I have a new book out, which is really exciting. It’s called Projection, and it’s set in two different time periods: one in present day California, one in Ancient Rome.
In present day California, three teenaged girls are using a two thousand year-old secret to trade souls and solve a murder. In Ancient Rome, the philosopher Plotinus and his young disciple Gemina have just perfected this secret, and are discovering just how dangerous it is.
One reviewer called it “Freaky Friday meets The Da Vinci Code,” which I think is a pretty cool description.
But my point in telling you this is not to promote my book (ok, maybe it is a little, but I kind of have to do that, because, you know, it’s my book, and nobody else is promoting it). I’m telling you this because I’m kind of freaking out that I’m never going to have time to write another book ever again, or at least not until my kids go to college.
Since I started writing ten years ago, I’ve always prided myself on being able to write while still more or less being a stay at home mom. I’d take my kids to school in the morning, I’d write until pickup, and then I’d take them to their little one hour activities, make dinner, give them baths and put them to bed. Most nights, after putting them to bed at seven-thirty, I’d write for a few hours after they went to sleep. People always asked me how I did it, like it was some kind of miracle. But I was just efficient with my time, and I’d take a year to write each book; somehow, it all just worked.
But now that my kids are older, it’s not working anymore. Or rather, I’m not working anymore. At all. It just seems like now, I drop my kids off at school, and then I spend all day running errands for them. My daughter is running for class officer, so she needed poster board and letter stickers, and she had this idea to put candy wrappers on her poster, so I ran around looking for Peeps in the middle of September. Do you know how hard it is to find Peeps in September?
Last week, she needed a white, v-neck tee shirt for a school project, so I went to Target to get it for her. But the City Target near my house didn’t have it, so I had to go to a real, full-sized Target half an hour away. She needs a refill on her allergy medicine, she needs a haircut appointment, she needs to see a dermatologist about this thing on her eyelid. She’s outgrown all of her underwear, she needs a dress for a Bar Mitzvah next weekend, and oh, yeah, she’s out of toothpaste.
I feel like I’m a full-time personal assistant for my own child. And my son – holy cow, the kid eats me out of house and home. I have never met a hungrier person. If Goldfish were actual fish, he would put them on the endangered species list all by himself. I find myself having to stop at the market every other day just to keep our pantry stocked for him and all of his grow-iness.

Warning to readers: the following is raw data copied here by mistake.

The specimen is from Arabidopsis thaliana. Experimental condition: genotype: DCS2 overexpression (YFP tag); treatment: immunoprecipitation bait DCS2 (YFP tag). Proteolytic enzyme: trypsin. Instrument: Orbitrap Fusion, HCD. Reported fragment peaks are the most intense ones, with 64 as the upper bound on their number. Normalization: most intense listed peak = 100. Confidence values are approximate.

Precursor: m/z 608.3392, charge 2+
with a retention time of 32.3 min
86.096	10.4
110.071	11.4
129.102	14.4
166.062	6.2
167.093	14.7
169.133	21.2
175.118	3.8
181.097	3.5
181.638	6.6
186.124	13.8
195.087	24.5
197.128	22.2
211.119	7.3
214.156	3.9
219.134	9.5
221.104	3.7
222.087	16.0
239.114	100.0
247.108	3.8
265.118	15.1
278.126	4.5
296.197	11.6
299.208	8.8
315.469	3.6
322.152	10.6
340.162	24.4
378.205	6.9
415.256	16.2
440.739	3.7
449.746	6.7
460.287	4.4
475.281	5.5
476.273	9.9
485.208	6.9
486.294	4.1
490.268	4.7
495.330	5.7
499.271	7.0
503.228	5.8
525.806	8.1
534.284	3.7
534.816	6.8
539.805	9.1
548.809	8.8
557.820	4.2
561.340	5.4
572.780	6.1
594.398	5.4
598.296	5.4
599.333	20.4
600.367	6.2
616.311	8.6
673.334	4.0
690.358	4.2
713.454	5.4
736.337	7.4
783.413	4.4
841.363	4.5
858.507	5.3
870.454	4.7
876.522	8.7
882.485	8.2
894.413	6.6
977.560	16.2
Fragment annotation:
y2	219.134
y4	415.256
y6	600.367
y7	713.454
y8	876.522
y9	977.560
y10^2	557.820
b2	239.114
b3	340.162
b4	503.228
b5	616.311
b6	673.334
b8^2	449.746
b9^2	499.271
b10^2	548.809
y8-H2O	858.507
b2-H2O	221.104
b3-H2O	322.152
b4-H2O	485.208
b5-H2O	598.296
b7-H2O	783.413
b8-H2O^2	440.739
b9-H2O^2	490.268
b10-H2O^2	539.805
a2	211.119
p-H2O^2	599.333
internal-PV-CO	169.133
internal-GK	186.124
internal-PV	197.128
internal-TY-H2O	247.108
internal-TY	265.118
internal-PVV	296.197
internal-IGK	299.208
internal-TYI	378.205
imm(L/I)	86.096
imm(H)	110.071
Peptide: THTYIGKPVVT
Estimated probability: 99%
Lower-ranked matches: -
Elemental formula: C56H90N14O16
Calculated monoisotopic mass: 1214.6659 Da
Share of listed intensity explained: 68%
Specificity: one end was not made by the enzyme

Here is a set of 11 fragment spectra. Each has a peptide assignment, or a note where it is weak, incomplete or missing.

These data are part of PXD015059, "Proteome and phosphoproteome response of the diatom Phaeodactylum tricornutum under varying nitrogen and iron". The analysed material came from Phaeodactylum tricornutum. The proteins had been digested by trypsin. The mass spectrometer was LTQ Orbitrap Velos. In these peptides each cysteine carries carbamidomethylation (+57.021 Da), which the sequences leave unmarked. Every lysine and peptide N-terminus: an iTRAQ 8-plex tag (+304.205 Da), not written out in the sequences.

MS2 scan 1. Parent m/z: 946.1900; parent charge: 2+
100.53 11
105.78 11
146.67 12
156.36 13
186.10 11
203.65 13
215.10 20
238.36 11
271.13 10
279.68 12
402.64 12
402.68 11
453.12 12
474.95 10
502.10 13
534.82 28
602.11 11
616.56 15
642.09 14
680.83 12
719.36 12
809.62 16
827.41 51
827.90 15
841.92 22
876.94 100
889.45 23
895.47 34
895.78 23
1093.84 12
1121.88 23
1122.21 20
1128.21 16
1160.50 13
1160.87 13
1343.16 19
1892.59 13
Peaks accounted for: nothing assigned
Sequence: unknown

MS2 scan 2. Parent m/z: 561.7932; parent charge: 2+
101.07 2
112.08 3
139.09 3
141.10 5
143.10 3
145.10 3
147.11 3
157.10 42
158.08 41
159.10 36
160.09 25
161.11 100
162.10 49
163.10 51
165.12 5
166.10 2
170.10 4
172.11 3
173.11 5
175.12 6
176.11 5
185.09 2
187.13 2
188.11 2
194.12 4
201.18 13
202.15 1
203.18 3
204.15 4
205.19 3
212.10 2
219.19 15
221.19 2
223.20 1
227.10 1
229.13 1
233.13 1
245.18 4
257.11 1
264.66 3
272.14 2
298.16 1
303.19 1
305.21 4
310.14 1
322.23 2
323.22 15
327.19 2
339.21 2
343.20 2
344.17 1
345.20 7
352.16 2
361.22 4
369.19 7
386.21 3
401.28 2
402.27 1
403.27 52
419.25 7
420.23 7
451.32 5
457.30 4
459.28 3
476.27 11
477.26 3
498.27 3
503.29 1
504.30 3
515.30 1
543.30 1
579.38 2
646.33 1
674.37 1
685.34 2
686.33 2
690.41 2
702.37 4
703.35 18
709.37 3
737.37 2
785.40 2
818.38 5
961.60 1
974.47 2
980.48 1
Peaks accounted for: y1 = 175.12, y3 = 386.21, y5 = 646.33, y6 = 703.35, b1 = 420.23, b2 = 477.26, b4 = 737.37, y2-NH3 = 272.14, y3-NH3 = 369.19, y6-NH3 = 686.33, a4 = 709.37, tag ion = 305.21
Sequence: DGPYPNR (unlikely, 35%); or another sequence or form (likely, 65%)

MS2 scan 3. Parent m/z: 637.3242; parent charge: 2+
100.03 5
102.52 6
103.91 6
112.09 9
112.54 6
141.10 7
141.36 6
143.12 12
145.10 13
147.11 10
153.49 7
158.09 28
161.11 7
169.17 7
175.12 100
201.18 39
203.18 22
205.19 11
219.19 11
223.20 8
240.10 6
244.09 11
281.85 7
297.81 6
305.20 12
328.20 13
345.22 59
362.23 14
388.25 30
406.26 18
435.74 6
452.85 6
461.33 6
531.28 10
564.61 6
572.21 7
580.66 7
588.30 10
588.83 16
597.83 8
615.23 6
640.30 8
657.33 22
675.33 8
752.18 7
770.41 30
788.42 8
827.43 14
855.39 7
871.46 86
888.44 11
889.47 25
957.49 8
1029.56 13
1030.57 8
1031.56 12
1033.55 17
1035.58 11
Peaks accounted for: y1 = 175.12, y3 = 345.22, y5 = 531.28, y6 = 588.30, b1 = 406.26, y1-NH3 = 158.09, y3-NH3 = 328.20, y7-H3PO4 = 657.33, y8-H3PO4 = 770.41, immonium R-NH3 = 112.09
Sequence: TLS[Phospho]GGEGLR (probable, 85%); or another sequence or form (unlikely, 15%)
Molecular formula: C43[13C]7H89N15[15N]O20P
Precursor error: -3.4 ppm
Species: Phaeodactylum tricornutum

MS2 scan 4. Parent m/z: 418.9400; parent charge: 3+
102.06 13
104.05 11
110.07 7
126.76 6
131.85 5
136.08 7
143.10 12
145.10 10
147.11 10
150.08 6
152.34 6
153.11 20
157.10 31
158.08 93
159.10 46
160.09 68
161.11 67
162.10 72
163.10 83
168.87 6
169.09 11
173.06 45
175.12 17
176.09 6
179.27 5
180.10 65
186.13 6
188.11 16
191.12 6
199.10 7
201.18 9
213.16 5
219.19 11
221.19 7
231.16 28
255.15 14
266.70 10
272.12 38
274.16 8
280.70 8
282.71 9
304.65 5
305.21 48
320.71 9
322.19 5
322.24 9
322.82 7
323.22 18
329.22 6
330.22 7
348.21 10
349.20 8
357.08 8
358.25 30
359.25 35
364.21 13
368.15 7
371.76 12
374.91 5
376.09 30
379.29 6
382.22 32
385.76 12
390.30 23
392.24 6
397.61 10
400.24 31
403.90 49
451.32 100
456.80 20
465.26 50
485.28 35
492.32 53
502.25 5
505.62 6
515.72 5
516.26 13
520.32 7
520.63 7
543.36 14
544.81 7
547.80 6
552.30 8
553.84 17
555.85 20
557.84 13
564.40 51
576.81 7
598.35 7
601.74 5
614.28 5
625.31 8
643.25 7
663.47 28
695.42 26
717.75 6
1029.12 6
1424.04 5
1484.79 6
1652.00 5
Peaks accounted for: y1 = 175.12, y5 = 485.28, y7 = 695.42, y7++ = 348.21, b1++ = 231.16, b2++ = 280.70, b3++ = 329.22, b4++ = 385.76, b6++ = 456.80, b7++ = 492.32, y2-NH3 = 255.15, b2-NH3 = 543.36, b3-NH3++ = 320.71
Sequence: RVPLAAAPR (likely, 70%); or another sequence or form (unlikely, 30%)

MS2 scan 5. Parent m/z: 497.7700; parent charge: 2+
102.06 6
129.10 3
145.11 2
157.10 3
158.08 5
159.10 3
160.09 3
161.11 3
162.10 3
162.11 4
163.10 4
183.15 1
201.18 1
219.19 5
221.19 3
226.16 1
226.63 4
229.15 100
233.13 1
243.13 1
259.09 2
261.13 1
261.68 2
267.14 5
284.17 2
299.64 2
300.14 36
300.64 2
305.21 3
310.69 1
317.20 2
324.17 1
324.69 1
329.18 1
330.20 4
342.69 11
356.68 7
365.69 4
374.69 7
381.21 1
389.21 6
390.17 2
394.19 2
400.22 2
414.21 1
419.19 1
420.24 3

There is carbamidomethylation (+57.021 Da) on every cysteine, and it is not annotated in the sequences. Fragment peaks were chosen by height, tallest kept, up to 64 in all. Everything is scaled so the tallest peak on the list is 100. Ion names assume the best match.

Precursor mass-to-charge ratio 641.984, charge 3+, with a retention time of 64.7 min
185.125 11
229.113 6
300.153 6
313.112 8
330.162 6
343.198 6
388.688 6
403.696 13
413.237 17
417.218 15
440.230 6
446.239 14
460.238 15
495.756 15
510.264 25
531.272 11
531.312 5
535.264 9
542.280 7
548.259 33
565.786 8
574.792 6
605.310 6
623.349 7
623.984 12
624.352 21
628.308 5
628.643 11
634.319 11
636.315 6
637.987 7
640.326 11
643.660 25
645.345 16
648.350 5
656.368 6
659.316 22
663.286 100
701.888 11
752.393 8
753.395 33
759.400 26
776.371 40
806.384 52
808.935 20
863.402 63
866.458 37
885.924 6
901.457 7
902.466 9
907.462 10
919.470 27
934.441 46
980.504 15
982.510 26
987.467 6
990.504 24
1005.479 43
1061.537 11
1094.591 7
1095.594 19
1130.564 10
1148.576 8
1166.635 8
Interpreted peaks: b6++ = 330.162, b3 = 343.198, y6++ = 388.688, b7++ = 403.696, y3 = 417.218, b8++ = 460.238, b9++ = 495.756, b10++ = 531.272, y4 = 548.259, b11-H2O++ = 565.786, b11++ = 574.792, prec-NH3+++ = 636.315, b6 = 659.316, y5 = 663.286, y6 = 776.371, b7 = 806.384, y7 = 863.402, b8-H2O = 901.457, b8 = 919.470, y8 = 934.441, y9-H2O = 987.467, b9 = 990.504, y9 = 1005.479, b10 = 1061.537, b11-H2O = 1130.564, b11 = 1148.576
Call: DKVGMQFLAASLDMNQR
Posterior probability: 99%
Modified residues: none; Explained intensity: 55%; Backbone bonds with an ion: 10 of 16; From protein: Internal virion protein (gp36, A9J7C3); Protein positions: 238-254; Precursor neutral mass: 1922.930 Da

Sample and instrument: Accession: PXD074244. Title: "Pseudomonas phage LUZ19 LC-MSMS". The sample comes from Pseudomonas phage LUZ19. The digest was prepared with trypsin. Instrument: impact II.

Now, if I were on the receiving end of this complaint-fest, I would be like, wah, wah, wah, just go run the errands with your kids after school, or on the weekends, and get back to working during the day. But alas, after school I go from being a personal assistant to being a personal chauffeur, as I drive my children around to soccer practice and ice skating lessons and musical theater rehearsals and karate lessons and doctor appointments. None of which ever seem to get us home before seven o’clock. And the weekends are no better, as they are filled with games and tournaments and birthday parties and play dates, and for God’s sake the kids need some down time; if I were to announce that they had to accompany me to the drugstore or to Staples or, God forbid, to the market, I think I’d have a mutiny on my hands.
Meanwhile, after-bed working is out the window, too, since by the time we get home from all of the after school crap and eat dinner and they do their homework, they’re not going to bed until nine or nine-thirty if I’m lucky, and I’m so exhausted by that point that I fall asleep the minute I say goodnight to them. I mean, things are so bad, I have yet to even watch the first episode of Breaking Bad this season. It sits there, taunting me on my DVR, but no matter how hard I try, I cannot stay awake long enough to get past the opening scene. So what, oh, what, is the mother of absurdly needy, completely over-scheduled children to do?
Well, the first thing to do, of course, is to have a little meltdown in front of your husband and accuse him of doing nothing to help out with the children, then blame him for the fact that your life is set up to allow him to work all day and for you to, well, not work all day, even though his job brings in roughly ninety-seven percent of your annual income.
It’s also very helpful if, during that conversation, you remind him that if you were to die tomorrow, he would be Seriously Fucked. Then, after you are sufficiently reminded that he COACHES LITTLE LEAGUE and that that is NOT NOTHING, you should announce that you are going to outsource all of your errands to someone overseas, like Bernadette did in Where’d You Go Bernadette. And also that you’re going to hire a college student to do some of the driving in the afternoons, even though you tried that two years ago and it was a huge disaster and the college student quit via text message at exactly the time she was supposed to be picking your daughter up from school and you were already on the other side of town taking your son to occupational therapy. But whatever, you’re going to try it again, because there must be some responsible college student out there, and damn it, you are too smart and too educated and too driven to spend the rest of your life being a chauffeur and a personal assistant to an eleven year-old.
So that’s the plan. I’ll let you know how it works out. In the meantime, please buy my book, because it might be a while until there’s another one.